Schizophrenia Causes

The exact schizophrenia causes are still unknown. Research suggests a combination of genetic, psychological, physical, and environmental factors can make an individual more likely to develop the condition. Some individuals may be predisposed to this disease, and an emotional or stressful life event might trigger a psychotic episode. However, it’s not known why some individuals develop symptoms while others do not.

Increased Risk of Schizophrenia

Genetics

Schizophrenia seems to run in families, but no single gene is thought to be responsible. It’s possible that different varieties of genes make individuals more vulnerable to the condition. However, having these genes does not necessarily indicate you’ll develop schizophrenia.

Proof that the disorder is partly inherited comes from studies of twins. Identical twins share the same genes. In identical twins, if a twin develops schizophrenia, the other twin has a 1 in 2 chance of developing it, too. This is true even if they’re raised separately. 

In non-identical twins, who have different genetic make-ups, when a twin develops the disease, the other only has a 1 in 8 chance of developing the same condition.

While this is higher than in the general population, where the chance is about 1 in 100, it suggests genes are not the only factor influencing the development of schizophrenia.

Schizophrenia Causes
Educate yourself and others about schizophrenia. Learning about the illness can encourage you to follow your treatment plan and also help your loved ones be more supportive and compassionate.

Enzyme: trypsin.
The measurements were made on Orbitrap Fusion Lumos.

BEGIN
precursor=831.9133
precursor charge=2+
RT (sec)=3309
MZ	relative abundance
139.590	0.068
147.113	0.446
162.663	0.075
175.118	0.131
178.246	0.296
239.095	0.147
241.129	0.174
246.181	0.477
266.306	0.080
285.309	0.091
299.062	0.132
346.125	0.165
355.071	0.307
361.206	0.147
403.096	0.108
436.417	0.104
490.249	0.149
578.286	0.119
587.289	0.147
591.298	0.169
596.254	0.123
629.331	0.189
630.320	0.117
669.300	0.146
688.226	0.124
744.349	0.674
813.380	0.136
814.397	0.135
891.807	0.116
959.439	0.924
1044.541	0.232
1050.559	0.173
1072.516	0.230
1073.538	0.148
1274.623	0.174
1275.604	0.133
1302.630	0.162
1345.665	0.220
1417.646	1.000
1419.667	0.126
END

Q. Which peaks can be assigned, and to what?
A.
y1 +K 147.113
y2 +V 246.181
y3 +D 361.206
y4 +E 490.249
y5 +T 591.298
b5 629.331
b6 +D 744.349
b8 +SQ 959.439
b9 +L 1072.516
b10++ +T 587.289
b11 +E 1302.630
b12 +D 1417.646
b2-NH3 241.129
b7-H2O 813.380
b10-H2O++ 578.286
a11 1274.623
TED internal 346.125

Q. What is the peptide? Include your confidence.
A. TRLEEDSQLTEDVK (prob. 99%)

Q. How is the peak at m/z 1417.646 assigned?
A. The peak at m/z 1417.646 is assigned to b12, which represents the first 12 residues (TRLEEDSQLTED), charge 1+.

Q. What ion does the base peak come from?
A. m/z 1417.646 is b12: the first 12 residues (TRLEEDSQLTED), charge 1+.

Brain development

Studies of individuals with this mental illness have shown there are slight differences in the structure of their brains. These changes are not seen in everyone with schizophrenia and can happen in individuals who do not have a mental illness. But they suggest schizophrenia may partly be a disorder of the brain.

Neurotransmitters

Neurotransmitters are chemicals that carry messages between brain cells. There’s a connection between schizophrenia and neurotransmitters because medications that alter the levels of neurotransmitters in the brain are known to relieve some of the symptoms of schizophrenia. 

Research suggests schizophrenia may be caused by a change in the level of 2 neurotransmitters: serotonin and dopamine. Some studies reveal an imbalance between the two may be the basis of the issue. Others have found a change in the body’s sensitivity to the neurotransmitters is part of the cause of schizophrenia.

Birth complications and Pregnancy 

Research has shown individuals who develop schizophrenia are more likely to have undergone complications before and during their birth, such as:

  • A low birthweight
  • Premature labor
  • A lack of oxygen (asphyxia) during birth

It may be that these things have a subtle effect on brain development.

Viral Infections

Exposure to viruses is found to be a contributing factor in the development of schizophrenia. There are a variety of traits of viruses that might make this possible. For example, viruses can:

  • Attack certain brain regions and leave others intact
  • Alter specific processes within a brain cell without killing the cell
  • Infect someone and then lay dormant for many years before causing illness
  • Cause minor physical abnormalities, birth complications, and altered fingerprint patterns sometimes found in people with schizophrenia
  • Affect neurotransmitters